27.04.2018

Newcastle surgeons perform life-saving surgery on baby in her mother’s womb

An “amazing team of heroes” at The Newcastle upon Tyne Hospitals NHS Foundation Trust have performed in utero surgery to save the life of an unborn baby after it developed a rare fetal condition.

Ruth Elder, 32 from Chester le Street, County Durham had the revolutionary procedure at the Royal Victoria Infirmary (RVI) in Newcastle after an ultrasound showed that her unborn baby had developed a condition known as hydrops fetalis.

The condition is detected on a scan where there is an abnormal accumulation of fluid around the baby’s heart, lungs and inside the abdomen (tummy).


Ruth, Harriet and Ross Elder

Ruth had been suffering from severe pregnancy sickness, known as hyperemesis gravidarum and because of this had additional scans throughout her pregnancy.  It was during Ruth’s 28 week scan that the sonographer noticed a significant build-up of fluid around the baby’s heart and lungs.

Ruth and her husband Ross, 35 who are also parents to Henry, 3, were then referred to the fetal medicine team at the RVI.

Dr Therese Hannon, consultant in obstetrics and fetal medicine at the Newcastle Hospitals carried out an initial procedure to drain the fluid from the baby’s chest. Unfortunately the fluid re-accumulated and a more permanent solution was required.

A decision was therefore made to perform the life-saving in utero surgery. Ruth said: “It all happened really quickly so there wasn’t a great deal of time to worry about what the procedure would entail, I just wanted them to do whatever they needed to do to try to save our baby.”

The procedure was carried out during the 29th week of Ruth’s pregnancy by Professor Stephen Robson, honorary consultant obstetrician at the Newcastle Hospitals and Professor of Fetal Medicine at Newcastle University. Using ultrasound as a guide, Professor Robson placed a chest shunt (a small plastic tube) through Ruth’s abdomen, through the wall of the womb and into the baby’s chest wall to relieve the fluid around the lungs.


Professor Stephen Robson and Harriet Elder

Professor Robson said: “We have a very small but highly specialised team here at the RVI and we would usually see around 10 to 15 cases of hydrops fetalis a year, however only one in 10 of these cases are amenable to fetal surgery. The baby was very poorly and while placing the shunt carries a risk it was the only option available. Had this procedure not taken place, the chances of the baby surviving were very low.”

He added: “There aren’t a large number of fetal abnormalities that you can treat in the womb, but this option is sometimes available and intervention can be very effective. The intention with Ruth’s surgery was to place a shunt in both sides of the baby’s chest but because of the position of the baby in the womb we were only able to access the right side. The procedure was carried out under local anaesthetic so Ruth was very tough.”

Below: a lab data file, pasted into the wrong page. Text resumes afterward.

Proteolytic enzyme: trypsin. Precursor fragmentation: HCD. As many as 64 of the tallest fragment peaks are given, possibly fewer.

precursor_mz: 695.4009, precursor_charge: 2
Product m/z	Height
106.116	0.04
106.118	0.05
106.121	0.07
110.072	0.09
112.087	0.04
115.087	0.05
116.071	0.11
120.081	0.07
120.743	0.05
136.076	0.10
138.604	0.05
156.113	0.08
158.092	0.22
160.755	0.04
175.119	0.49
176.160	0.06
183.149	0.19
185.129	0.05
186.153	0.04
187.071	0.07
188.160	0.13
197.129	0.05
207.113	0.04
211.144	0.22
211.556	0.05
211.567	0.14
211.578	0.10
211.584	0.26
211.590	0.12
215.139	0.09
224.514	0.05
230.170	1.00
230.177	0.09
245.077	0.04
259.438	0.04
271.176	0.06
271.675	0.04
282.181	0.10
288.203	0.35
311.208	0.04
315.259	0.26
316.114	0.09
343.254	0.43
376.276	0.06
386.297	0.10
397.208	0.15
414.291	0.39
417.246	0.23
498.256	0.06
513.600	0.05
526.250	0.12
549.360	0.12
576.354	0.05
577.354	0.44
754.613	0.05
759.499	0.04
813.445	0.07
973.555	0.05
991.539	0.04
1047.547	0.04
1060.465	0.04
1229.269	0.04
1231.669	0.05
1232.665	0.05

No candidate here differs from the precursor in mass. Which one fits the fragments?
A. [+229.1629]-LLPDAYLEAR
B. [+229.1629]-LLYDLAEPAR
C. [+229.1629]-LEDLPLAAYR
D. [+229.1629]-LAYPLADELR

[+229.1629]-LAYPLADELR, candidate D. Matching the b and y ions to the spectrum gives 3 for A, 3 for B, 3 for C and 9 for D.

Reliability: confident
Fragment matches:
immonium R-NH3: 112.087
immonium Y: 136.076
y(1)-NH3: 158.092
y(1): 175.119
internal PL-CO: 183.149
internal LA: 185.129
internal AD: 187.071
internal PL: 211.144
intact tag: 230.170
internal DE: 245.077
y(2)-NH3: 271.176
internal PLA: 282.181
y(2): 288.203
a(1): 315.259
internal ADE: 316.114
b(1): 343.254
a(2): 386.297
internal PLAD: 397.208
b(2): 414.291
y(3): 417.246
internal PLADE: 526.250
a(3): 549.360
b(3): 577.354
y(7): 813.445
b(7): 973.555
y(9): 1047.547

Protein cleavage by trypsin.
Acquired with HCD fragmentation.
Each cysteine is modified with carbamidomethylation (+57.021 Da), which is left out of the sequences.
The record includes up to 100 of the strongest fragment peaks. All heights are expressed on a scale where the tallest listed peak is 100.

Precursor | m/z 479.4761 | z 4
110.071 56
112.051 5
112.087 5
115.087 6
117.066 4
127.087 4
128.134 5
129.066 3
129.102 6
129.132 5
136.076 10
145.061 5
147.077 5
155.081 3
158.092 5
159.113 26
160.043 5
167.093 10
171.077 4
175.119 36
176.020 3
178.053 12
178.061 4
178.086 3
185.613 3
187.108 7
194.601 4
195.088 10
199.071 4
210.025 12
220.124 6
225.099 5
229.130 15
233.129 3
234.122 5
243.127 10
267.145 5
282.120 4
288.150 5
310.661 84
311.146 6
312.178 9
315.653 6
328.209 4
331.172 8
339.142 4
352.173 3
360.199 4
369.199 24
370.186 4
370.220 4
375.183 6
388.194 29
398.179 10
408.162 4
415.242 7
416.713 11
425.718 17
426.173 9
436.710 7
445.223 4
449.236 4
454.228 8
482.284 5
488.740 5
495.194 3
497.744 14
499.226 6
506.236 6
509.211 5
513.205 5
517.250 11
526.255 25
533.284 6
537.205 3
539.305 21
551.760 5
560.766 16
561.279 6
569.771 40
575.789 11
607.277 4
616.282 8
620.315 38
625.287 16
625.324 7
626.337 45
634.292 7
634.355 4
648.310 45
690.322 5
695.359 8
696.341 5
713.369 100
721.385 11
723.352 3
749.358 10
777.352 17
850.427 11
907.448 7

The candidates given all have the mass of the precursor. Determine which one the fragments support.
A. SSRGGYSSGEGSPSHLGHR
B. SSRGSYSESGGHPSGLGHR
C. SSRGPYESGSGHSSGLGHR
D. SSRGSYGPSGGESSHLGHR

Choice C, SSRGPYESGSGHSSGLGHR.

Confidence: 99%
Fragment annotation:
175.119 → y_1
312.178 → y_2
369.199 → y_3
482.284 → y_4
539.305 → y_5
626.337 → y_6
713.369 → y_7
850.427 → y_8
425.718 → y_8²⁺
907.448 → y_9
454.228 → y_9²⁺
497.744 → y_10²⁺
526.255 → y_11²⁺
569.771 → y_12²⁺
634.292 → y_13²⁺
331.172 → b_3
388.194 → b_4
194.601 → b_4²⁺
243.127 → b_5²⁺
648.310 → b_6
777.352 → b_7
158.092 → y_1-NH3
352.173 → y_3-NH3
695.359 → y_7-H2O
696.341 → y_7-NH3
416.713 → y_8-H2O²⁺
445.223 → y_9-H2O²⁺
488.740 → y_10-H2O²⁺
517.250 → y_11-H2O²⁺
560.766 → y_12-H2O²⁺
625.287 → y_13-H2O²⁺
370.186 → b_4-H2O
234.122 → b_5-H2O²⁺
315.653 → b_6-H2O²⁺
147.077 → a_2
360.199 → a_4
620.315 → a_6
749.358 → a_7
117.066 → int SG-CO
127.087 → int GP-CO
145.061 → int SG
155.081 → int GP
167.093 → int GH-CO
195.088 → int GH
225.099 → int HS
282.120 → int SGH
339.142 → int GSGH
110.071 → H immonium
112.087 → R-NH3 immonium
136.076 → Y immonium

The procedure was a success and six weeks later Ruth gave birth to a baby girl named Harriet on 10 July 2017, at 34 weeks via emergency C-section. After birth Harriet spent time on the RVI’s neonatal intensive care unit, then on the paediatric intensive care unit, and then ward 2 at the Great North Children’s Hospital (GNCH) and was finally discharged home on 19 September 2017.

Ruth said: “When Harriet was born we were terrified, we had a desperately ill baby and a two year old who wondered where his mummy was. We just couldn’t have got through it all without all of the amazing staff at the RVI and the Great North Children’s Hospital, they were all so kind and became like a second family to us.

“It was just genius what Professor Robson did, Harriet’s condition was so rare and she was so poorly we weren’t even given odds of survival but thanks to him, Dr Hannon and all of the amazing staff at the RVI and GNCH thankfully Harriet is here today and although she has complex medical conditions, with the excellent support and care led by the respiratory team at the GNCH she is doing really well.”


Ruth and Ross Elder present a cheque to the Newcastle Hospitals fetal medicine team

Ruth arranged a festive tea party to raise money for the Fetal Medicine Fund “to say thank you to the amazing team of heroes who are working so hard to save the lives of desperately ill babies in the womb, and caring for the mothers with the most difficult of pregnancies.” The event was a huge success and raised just over £5,000 for the fund.

Ruth, Ross and Harriet returned to the fetal medicine unit to present the team with a cheque, Ruth said: “You can’t put a price on the amazing care and support we received from the team and there’s no way we can ever thank them enough for what they did for our family but we are great believers in paying it forward and wanted a happy, positive ending to a really tough year.” Ross added: “We honestly can’t thank them enough for supporting us so amazingly during the most difficult time of our lives; they are the team you want on your side when Mother Nature sadly isn’t.”

If you would like to fundraise or make a donation to the Fetal Medicine fund (or any of the funds within Newcastle Hospitals NHS Charity) please contact the Charitable Funds Office on 0191 213 7235 or email charity.matters@nuth.nhs.uk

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